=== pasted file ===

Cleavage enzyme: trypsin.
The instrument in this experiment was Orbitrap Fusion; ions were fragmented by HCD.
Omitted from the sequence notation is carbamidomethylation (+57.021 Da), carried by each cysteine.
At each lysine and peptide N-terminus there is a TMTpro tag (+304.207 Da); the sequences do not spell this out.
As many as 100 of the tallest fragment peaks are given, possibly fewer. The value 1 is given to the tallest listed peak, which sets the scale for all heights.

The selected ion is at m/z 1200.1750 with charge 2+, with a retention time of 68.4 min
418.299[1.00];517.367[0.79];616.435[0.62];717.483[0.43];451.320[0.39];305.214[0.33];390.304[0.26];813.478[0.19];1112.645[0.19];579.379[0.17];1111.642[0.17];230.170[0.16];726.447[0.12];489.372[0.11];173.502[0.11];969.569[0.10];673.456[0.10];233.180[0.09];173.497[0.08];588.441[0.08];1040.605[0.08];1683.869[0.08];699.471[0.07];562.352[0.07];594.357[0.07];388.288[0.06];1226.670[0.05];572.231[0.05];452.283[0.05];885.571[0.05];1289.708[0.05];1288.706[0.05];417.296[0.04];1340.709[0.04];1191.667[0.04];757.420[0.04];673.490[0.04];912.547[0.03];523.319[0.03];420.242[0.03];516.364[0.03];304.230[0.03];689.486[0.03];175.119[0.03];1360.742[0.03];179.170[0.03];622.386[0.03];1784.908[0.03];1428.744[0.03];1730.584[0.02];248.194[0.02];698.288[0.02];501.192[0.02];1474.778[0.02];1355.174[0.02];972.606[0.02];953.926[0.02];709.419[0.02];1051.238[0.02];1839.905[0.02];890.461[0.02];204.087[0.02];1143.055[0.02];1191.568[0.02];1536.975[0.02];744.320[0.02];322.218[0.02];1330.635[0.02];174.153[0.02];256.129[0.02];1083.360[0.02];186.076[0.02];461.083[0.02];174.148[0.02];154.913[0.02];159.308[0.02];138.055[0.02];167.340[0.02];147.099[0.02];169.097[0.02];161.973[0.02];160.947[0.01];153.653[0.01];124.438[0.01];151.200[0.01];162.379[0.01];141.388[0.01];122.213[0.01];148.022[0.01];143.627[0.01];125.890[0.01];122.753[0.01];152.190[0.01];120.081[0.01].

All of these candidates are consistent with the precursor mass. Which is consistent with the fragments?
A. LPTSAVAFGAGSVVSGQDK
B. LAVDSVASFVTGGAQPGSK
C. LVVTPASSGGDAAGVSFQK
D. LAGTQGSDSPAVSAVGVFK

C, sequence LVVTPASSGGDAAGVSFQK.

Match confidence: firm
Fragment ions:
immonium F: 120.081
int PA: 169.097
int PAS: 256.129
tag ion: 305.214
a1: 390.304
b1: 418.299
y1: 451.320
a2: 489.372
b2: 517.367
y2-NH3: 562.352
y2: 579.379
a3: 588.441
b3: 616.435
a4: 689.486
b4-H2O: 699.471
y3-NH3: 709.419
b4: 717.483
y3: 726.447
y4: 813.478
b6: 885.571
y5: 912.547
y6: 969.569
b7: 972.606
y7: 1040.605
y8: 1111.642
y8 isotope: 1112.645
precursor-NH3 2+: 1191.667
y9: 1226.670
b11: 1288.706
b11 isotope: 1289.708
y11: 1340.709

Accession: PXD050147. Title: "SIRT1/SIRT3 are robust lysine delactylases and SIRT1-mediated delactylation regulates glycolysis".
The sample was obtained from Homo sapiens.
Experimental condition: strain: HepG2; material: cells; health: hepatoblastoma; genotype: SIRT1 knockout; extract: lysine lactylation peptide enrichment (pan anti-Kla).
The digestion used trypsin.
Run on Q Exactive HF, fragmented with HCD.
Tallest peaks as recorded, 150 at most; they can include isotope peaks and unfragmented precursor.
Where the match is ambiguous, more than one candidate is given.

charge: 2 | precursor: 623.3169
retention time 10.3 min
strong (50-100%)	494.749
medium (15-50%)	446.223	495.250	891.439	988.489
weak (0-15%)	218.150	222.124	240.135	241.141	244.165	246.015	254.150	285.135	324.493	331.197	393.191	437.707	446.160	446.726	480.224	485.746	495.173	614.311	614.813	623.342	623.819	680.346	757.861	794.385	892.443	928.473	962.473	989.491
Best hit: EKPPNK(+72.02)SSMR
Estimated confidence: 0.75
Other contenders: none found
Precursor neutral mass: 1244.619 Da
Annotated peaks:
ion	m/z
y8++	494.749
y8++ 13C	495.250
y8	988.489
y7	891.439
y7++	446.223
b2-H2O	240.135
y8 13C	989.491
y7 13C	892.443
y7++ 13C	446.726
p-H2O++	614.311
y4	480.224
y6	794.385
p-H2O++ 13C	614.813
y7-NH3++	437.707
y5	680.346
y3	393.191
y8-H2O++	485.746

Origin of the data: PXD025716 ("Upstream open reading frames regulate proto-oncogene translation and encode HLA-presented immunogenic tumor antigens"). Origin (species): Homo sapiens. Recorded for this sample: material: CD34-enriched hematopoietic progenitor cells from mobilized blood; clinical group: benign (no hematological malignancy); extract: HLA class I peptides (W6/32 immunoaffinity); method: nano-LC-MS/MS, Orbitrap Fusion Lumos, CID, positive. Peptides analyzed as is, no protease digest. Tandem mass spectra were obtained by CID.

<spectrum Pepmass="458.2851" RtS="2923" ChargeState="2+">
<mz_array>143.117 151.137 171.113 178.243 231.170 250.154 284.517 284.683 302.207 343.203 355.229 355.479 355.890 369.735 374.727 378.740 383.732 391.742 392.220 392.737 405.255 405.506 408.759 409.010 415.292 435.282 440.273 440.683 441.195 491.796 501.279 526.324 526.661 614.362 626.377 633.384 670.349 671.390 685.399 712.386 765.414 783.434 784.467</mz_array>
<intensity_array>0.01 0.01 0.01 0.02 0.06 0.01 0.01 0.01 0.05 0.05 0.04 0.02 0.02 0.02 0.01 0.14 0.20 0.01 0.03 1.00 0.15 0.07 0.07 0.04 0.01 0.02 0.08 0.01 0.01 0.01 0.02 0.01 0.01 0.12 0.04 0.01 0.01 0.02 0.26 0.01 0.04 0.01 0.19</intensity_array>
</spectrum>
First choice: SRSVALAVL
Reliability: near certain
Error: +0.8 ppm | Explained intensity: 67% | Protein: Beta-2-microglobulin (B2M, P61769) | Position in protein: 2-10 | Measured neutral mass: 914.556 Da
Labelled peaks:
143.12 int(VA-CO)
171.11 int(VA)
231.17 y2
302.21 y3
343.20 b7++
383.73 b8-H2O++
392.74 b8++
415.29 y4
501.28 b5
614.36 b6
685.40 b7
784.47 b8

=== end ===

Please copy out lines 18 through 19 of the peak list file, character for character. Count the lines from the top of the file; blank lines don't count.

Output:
int PAS: 256.129
tag ion: 305.214